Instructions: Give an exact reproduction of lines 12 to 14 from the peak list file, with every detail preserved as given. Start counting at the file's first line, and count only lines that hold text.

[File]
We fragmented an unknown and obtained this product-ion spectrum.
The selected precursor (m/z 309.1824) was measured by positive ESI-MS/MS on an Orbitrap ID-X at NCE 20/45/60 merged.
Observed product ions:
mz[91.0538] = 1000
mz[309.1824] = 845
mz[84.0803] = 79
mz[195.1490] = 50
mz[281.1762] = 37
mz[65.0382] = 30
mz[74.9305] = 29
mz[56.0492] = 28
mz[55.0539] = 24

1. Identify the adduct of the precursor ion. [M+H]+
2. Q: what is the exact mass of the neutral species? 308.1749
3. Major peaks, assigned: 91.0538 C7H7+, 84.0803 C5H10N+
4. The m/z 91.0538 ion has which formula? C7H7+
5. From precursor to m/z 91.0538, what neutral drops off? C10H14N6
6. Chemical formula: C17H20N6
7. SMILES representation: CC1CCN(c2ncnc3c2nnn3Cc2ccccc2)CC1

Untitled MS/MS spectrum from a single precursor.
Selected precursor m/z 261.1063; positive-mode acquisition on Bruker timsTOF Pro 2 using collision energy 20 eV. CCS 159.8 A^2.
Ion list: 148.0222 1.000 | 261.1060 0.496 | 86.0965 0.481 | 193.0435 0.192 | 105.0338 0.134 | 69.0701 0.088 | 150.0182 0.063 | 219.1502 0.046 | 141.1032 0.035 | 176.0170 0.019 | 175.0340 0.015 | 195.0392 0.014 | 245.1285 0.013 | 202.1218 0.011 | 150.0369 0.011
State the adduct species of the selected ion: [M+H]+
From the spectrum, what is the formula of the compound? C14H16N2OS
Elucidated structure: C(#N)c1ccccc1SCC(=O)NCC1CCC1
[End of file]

mz[55.0539] = 24

1. Identify the adduct of the precursor ion. [M+H]+
2. Q: what is the exact mass of the neutral species? 308.1749